Thursday, 22 July 2021

Chain of Command 1940

Mog and I convened for what we're intending will be our lat "warm-up" game before playing the Fighting Withdrawal campaign from the 2016 TFL Summer Special.

As such we both took the forces from the actual campaign book, rather than the (newer) Blitzkrieg book versions.

 We decided on the Patrol scenario as we'd not played it before and set up the table. I took rather a lot of pictures of the table. The backdrop - which really sets it off is one our chum James painted and (handily) left behind after our Barnet game.

We've spent a bit of time building up the scenery collection (Martin somewhat more than me I reckon) and it looks great. Most of the buildings are TT Combat and some of the scatter (cars) and the greenhouse are 3D prints.

Then we played the patrol phase. In our usual inept style. Martin took four patrol markers (because you can) but I stuck with three as that's hard enough.

We ended up with the German's on the road through the small village Champ-de-Deuil on the Belgian border. This meant Martin's jump off points were handily placed for entering buildings and hiding behind stone walls. Mine we're way over on the table edge with a lot of open ground between.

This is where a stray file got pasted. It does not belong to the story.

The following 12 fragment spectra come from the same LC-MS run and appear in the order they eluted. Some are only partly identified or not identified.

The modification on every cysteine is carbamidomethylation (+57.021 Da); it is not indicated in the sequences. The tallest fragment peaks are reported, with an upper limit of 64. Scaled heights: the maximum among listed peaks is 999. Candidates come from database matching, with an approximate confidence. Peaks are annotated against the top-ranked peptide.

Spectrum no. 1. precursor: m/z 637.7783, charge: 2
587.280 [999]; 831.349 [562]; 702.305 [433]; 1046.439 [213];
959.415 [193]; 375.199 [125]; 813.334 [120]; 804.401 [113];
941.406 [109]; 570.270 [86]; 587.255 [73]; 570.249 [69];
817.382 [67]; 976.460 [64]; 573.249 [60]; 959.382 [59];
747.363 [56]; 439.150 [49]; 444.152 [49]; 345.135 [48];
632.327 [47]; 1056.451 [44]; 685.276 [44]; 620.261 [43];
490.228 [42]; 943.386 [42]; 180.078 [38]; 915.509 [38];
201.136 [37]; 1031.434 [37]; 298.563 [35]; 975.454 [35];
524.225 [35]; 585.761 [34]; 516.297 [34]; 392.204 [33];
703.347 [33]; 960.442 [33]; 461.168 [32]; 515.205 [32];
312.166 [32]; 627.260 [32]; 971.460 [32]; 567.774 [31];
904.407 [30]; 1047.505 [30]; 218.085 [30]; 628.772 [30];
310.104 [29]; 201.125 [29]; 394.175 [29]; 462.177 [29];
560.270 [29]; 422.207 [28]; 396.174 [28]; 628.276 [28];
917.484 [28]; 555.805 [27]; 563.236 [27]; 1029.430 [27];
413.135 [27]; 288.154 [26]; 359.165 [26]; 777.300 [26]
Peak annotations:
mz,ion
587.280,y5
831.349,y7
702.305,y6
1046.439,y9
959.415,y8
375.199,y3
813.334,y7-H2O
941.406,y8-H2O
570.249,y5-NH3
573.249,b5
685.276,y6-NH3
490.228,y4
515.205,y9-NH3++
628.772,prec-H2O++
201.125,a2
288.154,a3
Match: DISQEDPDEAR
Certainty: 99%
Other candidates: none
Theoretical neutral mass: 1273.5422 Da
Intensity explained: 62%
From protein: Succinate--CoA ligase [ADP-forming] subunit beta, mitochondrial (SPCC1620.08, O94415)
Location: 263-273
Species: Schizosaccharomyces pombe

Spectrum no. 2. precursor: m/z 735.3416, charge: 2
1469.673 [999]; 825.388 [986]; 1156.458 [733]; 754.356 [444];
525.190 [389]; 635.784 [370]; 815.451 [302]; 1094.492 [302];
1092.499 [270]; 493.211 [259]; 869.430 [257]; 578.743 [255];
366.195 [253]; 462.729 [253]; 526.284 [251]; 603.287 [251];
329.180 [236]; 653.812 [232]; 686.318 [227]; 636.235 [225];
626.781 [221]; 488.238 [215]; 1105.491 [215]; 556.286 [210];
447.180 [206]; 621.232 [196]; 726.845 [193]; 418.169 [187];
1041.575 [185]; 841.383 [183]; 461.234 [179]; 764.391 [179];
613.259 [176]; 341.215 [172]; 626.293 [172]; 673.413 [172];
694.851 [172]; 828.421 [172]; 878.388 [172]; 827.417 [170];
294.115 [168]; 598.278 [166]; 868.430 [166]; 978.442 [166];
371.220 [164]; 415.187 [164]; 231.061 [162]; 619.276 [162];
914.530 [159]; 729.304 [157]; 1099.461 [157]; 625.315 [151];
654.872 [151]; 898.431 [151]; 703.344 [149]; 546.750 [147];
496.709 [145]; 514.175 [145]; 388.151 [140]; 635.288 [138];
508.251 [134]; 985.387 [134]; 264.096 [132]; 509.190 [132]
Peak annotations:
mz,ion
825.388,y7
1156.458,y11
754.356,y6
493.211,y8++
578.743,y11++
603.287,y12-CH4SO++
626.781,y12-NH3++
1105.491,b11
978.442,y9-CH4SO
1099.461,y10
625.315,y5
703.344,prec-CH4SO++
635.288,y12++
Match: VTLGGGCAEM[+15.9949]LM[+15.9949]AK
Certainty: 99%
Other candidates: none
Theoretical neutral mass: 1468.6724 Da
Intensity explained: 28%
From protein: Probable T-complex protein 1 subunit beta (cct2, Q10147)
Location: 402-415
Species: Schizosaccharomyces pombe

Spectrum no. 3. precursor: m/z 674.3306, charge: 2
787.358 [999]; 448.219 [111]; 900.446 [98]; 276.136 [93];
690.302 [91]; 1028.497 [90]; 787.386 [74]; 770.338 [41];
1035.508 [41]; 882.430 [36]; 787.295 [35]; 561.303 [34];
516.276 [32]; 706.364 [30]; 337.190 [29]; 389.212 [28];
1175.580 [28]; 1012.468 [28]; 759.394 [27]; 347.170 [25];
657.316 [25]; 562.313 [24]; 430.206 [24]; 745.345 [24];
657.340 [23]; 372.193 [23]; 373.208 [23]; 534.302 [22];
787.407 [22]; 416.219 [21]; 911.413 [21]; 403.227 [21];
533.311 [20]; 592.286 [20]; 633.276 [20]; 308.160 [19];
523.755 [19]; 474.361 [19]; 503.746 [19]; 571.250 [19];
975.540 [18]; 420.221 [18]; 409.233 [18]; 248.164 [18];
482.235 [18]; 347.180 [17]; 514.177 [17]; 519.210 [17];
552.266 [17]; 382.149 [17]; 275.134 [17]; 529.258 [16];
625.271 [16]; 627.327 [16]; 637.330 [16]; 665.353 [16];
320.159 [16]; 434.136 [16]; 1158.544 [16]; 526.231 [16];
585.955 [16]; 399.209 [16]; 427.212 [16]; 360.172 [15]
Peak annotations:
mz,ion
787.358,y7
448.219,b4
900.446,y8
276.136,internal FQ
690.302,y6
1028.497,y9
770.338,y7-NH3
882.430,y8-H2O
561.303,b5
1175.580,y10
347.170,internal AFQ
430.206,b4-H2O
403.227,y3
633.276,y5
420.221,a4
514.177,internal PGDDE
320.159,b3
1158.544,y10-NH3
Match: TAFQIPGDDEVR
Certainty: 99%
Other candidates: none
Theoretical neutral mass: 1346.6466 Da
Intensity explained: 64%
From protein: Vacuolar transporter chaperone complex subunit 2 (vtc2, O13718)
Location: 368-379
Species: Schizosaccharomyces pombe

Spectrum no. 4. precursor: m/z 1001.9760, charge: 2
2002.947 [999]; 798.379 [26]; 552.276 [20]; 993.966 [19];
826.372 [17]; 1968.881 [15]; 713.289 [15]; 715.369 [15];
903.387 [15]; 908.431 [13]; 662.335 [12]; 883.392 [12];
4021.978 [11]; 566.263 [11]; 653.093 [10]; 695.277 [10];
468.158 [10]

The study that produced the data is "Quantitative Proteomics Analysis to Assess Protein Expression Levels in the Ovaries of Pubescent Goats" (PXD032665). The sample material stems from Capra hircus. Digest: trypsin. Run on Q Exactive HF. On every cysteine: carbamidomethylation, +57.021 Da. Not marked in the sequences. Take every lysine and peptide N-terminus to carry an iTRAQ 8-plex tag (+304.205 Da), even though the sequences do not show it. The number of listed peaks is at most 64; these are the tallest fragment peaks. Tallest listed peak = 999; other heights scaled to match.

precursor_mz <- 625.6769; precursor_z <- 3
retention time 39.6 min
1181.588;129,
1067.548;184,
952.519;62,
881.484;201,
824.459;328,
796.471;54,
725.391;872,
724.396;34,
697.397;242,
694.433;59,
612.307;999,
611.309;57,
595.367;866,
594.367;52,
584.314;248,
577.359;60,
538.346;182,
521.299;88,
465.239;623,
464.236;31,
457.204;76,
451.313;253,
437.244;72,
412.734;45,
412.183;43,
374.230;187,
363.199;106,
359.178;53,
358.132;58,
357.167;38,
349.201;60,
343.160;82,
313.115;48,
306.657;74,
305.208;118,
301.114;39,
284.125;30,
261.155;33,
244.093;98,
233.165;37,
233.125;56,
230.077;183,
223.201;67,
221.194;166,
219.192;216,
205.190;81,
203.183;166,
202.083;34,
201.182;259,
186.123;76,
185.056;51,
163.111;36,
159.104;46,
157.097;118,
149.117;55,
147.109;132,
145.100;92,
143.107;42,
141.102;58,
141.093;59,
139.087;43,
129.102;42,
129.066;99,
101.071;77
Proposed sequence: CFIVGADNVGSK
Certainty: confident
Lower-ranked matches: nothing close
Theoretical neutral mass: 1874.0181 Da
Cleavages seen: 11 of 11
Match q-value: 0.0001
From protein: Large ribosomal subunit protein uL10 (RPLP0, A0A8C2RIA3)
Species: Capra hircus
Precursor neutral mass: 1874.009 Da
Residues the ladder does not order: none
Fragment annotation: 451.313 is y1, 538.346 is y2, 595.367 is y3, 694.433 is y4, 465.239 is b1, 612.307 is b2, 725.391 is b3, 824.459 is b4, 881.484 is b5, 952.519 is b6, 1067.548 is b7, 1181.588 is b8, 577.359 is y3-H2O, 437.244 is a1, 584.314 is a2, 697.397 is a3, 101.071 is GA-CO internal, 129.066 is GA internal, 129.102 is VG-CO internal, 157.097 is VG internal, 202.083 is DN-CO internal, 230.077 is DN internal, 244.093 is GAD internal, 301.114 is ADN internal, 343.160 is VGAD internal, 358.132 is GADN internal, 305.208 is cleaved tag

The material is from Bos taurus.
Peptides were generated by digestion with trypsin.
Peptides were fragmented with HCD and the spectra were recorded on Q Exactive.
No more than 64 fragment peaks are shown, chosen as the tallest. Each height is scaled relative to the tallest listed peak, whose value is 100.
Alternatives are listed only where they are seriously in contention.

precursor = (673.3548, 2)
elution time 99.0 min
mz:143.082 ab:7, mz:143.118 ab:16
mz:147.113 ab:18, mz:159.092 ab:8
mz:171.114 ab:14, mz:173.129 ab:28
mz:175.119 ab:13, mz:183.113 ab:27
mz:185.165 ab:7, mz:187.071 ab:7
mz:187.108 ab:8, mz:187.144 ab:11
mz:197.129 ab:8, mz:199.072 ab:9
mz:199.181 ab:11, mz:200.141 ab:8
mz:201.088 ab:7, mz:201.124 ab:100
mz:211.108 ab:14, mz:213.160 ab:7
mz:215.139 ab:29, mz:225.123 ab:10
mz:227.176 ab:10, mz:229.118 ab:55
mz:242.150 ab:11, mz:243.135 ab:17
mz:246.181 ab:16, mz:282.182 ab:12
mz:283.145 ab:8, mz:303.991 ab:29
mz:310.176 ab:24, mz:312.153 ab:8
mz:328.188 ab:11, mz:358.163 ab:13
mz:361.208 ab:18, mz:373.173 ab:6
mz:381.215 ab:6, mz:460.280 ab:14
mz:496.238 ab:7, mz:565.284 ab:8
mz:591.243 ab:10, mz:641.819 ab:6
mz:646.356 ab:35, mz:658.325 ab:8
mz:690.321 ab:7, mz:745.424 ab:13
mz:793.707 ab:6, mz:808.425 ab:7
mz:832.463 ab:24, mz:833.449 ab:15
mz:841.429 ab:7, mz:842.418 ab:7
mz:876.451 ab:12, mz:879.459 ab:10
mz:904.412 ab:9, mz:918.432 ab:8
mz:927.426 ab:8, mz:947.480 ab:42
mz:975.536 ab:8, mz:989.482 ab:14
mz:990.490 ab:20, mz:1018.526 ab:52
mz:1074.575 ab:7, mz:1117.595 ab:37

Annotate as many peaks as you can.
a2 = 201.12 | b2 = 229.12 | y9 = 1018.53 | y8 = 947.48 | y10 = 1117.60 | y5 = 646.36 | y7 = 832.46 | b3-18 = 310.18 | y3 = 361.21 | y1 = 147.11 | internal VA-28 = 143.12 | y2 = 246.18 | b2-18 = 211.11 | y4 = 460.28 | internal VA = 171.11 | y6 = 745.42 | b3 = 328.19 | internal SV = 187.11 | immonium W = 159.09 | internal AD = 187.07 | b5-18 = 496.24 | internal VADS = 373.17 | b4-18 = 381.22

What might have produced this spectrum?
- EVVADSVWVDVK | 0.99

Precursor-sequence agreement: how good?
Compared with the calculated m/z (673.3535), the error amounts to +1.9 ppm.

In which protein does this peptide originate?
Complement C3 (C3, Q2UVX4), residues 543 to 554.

In a rum turn of events I rolled high for Force Morale and the Germans rolled low. I also had decent support (in the form of a Vickers MMG) whilst the Germans had only an adjutant for assistance.

Then we set about things.

Bolstered by their high morale I deployed some plucky Tommies with only a corn field for protection

The German's countered with an MMG ready to rain down fire and death.

The Tommies were soon struggling.

More Germans appeared behind a wall.

I countered by starting to build a base of fire.

And I remembered I'd read that smoke was A Good Thing (tm)

The long range firefight started well for the Germans but once the Vickers was joined by a Bren German casualties began to mount. A couple of Junior leader hits saw their morale begin to fall.

A German mortar arrived behind the houses

The smoke was cleared briefly as a turn ended - but was soon returned to save the battered squad.

The British firing line was kicking out some leaden death.

Pour Monsieur Pamplemousse's wheelbarrow was a magnet for mortar shots.

Deciding finally to deal with the battered British German infantry began an advance.

And deployed into the village.

However we'd reached our set time limit (open ended CoC games that are not part of a campaign can go on quite a while) and with the German Morale having dropped to just four the game was probably up for the men in Feldgrey.

A really good fun game - though it did demonstrate that CoC works best with a campaign to give you a bit more structure and a focus on the game and keeping folk alive.

We think we've got to grips with CoC enough to start the campaign now - I just need to finish off my sliproad.

You can read the German version of events here.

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